Amidst in thunder uttered thus his voice.
Assembled Angels, and ye Powers returned
From unsuccessful charge; be not dismayed,
Nor troubled at these tidings from the earth,
Which your sincerest care could not prevent;
Foretold so lately what would come to pass,
When first this tempter crossed the gulf from Hell.
I told ye then he should prevail, and speed
On his bad errand; Man should be seduced,
And flattered out of all, believing lies
Against his Maker; no decree of mine
Concurring to necessitate his fall,
Or touch with lightest moment of impulse
His free will, to her own inclining left
In even scale. But fallen he is; and now
What rests, but that the mortal sentence pass
On his transgression,--death denounced that day?
Which he presumes already vain and void,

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Solomon on the Vanity of the World, A Poem. In Three Books. - Power. Book III.

The Argument


Solomon considers man through the several stages and conditions of life, and concludes, in general, that we are all miserable. He reflects more particularly upon the trouble and uncertainty of greatness and power; gives some instances thereof from Adam down to himself; and still concludes that All Is Vanity. He reasons again upon life, death, and a future being; finds human wisdom too imperfect to resolve his doubts; has recourse to religion; is informed by an angel what shall happen to himself, his family, and his kingdom, till the redemption of Israel; and, upon the whole, resolves to submit his inquiries and anxieties to the will of his Creator.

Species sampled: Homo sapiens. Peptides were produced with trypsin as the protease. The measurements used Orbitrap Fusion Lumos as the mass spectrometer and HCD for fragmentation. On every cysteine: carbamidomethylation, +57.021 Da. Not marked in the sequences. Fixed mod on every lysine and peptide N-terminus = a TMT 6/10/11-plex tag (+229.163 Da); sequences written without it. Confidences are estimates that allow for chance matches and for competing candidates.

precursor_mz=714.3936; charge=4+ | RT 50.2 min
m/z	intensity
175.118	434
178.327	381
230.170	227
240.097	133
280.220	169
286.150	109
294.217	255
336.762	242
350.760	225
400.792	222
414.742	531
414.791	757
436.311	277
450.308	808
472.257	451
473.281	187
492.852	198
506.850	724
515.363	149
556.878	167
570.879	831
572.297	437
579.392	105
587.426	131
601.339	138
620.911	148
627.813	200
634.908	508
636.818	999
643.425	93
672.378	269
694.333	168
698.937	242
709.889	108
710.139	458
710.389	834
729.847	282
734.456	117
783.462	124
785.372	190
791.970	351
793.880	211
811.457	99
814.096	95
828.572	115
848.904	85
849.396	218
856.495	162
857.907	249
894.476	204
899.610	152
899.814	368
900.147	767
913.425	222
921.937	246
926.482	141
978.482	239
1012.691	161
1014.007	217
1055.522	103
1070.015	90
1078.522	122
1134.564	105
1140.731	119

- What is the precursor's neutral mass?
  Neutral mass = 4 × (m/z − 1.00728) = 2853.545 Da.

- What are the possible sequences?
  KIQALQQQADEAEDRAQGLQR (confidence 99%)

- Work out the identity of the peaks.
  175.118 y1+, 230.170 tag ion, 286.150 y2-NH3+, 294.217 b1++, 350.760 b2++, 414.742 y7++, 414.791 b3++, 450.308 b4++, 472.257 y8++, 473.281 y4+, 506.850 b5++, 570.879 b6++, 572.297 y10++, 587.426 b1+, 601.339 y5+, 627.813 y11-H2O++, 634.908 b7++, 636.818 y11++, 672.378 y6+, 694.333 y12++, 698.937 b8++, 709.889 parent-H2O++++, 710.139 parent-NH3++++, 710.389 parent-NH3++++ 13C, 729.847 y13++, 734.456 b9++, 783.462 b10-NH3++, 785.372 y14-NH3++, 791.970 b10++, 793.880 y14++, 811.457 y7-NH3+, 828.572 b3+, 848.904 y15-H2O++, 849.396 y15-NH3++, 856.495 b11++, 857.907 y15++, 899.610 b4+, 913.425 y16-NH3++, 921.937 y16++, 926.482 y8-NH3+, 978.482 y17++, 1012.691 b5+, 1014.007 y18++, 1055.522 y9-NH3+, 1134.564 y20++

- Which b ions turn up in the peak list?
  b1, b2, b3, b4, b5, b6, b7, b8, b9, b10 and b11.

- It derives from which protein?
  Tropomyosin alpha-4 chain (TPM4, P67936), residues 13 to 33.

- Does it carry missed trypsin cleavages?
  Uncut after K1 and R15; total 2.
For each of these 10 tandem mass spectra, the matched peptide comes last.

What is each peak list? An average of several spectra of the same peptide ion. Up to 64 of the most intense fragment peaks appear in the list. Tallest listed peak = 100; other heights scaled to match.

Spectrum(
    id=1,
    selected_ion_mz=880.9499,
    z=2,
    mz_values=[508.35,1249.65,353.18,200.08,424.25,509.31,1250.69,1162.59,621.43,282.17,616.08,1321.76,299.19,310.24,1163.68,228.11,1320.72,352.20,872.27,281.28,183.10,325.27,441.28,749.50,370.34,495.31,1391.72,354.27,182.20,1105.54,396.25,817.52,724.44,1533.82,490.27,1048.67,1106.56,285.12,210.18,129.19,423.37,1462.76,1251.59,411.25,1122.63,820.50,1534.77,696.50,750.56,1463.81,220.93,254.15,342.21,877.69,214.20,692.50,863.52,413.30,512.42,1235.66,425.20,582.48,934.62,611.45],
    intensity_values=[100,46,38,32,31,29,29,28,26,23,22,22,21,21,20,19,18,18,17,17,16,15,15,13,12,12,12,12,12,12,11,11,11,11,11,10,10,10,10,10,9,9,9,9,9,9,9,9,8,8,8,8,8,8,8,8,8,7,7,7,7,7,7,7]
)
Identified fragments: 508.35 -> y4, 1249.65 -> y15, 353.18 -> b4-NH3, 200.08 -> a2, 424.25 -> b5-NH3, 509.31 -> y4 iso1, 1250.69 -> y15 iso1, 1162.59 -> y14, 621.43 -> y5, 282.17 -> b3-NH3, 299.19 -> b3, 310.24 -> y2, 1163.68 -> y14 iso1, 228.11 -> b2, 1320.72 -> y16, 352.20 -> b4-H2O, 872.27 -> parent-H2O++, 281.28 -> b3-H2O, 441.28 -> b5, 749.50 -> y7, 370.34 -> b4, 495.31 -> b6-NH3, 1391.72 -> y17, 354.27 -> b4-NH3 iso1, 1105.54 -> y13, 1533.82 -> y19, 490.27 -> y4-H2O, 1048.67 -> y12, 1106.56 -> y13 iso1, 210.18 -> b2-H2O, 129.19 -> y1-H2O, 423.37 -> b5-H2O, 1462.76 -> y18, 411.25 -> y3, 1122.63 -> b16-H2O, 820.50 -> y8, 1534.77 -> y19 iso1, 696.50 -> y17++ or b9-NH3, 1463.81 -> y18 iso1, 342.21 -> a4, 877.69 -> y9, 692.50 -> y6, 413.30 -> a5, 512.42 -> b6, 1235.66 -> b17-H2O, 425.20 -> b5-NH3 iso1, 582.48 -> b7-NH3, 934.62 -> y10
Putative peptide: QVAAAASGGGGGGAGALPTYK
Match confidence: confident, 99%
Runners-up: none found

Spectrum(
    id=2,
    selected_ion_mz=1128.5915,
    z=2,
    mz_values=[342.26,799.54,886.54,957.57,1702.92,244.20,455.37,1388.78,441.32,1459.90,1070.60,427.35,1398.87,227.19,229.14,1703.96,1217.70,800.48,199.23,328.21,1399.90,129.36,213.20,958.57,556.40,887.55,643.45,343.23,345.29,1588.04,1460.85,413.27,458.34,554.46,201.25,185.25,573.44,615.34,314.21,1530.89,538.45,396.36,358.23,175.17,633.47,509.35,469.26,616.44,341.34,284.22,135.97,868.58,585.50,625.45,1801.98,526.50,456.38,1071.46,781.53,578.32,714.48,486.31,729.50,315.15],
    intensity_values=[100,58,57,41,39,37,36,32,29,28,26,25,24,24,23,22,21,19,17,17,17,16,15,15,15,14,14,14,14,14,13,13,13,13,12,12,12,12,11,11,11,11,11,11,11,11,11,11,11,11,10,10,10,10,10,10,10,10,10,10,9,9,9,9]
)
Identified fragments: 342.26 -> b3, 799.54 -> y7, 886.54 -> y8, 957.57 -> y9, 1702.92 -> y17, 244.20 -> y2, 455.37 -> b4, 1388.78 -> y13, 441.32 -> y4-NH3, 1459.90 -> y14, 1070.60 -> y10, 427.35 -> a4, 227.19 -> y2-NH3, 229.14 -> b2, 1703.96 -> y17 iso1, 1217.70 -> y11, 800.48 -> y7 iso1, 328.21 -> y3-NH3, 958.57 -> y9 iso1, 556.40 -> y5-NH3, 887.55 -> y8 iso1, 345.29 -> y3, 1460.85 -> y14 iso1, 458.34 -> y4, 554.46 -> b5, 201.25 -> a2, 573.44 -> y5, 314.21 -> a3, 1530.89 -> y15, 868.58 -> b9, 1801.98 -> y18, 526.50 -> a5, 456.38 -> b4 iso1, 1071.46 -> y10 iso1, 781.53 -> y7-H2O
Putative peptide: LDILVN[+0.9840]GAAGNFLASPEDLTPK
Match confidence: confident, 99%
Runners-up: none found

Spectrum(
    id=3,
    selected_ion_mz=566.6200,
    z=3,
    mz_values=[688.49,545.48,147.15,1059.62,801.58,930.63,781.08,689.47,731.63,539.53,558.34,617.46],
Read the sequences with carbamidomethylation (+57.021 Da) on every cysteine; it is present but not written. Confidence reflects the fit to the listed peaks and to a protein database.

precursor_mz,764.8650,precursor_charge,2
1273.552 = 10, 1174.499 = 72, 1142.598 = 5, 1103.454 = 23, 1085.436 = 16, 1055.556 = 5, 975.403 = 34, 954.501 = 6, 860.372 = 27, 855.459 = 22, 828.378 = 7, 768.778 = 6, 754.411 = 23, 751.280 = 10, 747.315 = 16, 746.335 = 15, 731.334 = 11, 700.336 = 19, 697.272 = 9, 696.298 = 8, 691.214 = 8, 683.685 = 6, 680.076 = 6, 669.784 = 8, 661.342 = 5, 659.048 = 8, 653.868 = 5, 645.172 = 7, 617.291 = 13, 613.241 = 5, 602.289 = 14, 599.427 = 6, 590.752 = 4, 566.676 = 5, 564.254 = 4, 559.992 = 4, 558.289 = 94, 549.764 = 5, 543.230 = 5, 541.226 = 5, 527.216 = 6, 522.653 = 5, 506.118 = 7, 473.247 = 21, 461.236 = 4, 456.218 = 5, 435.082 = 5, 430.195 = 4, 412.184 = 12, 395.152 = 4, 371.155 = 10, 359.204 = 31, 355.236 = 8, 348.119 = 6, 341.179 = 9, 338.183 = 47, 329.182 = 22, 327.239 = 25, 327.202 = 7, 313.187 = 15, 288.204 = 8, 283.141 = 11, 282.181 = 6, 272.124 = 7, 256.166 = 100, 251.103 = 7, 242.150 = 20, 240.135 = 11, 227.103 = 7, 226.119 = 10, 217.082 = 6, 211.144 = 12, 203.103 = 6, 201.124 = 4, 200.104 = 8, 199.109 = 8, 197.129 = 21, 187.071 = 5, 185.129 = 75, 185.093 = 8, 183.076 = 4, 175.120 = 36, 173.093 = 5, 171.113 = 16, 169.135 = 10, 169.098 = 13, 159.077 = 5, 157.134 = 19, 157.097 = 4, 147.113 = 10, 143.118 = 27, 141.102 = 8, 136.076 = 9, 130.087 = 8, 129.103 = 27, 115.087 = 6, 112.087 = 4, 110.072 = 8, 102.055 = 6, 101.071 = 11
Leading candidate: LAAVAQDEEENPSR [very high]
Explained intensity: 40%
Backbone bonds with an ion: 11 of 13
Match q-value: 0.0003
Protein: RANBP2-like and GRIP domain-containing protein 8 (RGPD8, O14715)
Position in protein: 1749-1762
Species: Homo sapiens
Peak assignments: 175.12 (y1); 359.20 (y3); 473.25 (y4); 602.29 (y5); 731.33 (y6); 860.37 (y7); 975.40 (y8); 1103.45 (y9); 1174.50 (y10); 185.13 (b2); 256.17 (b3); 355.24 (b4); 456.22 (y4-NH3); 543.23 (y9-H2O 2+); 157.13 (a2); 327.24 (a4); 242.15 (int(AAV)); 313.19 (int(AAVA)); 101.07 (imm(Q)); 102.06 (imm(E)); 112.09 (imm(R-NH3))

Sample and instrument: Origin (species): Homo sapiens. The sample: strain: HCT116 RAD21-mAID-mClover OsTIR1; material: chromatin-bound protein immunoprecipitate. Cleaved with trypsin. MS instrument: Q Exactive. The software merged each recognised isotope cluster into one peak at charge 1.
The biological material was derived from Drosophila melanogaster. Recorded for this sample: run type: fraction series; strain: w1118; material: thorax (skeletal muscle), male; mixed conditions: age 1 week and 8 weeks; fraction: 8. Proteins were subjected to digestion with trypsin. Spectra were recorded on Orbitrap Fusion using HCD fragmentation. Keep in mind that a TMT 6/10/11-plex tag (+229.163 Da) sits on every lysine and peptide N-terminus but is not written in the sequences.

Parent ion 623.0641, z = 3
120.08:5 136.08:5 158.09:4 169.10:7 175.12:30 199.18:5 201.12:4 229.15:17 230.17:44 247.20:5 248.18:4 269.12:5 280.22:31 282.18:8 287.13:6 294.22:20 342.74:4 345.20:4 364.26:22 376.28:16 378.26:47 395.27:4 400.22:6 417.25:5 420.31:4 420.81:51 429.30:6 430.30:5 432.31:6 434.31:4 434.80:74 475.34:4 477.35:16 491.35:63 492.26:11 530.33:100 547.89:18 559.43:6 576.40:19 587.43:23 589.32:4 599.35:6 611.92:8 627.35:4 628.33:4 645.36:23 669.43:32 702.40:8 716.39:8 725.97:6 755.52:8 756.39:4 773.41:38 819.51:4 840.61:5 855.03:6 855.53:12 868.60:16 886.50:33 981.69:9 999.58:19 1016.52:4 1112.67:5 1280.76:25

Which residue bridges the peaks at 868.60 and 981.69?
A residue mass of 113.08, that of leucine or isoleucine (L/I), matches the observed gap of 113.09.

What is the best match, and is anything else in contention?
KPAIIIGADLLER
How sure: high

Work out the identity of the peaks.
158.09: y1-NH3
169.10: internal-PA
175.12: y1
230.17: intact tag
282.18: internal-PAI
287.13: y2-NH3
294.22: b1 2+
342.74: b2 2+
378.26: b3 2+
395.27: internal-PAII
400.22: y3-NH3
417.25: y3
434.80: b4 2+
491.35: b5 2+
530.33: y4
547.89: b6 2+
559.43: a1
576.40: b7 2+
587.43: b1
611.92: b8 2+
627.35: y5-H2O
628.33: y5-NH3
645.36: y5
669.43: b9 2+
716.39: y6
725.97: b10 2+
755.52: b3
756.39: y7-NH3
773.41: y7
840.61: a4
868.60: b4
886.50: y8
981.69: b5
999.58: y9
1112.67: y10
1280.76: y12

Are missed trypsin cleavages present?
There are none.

Come then, my soul: I call thee by that name,
Thou busy thing, from whence I know I am;
For, knowing that I am, I know thou art,
Since that must needs exist which can impart:
But how thou camest to be, or whence thy spring,
For various of thee priests and poets sing.

Hearest thou submissive, but a lowly birth,